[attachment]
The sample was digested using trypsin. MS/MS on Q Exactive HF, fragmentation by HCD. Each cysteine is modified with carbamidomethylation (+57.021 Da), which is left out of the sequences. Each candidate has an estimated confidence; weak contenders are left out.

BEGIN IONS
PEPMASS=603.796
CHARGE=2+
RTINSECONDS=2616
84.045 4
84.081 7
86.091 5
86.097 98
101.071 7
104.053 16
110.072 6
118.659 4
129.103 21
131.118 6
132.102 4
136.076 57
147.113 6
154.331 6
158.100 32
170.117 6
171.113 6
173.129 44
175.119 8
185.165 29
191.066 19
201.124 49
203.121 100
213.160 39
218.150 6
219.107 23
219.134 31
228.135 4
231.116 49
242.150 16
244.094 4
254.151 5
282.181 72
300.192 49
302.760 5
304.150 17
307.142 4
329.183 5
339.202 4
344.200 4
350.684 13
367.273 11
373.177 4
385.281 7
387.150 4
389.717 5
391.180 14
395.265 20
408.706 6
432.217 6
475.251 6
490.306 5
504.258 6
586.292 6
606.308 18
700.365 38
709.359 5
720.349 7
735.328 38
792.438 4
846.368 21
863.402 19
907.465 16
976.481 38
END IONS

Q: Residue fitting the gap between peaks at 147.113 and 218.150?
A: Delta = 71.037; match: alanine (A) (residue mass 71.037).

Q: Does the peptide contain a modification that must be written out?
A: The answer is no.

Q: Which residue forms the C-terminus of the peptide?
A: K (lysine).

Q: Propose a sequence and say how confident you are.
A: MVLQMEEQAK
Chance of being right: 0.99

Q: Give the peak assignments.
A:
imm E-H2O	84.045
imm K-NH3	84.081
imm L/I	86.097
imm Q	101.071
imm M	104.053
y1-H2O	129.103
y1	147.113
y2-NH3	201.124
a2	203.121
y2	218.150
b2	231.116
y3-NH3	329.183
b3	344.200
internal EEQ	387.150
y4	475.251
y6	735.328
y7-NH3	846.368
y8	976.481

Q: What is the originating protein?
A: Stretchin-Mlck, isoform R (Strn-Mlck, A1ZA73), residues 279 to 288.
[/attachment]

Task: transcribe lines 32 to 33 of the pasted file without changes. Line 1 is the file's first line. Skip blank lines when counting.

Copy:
219.134 31
228.135 4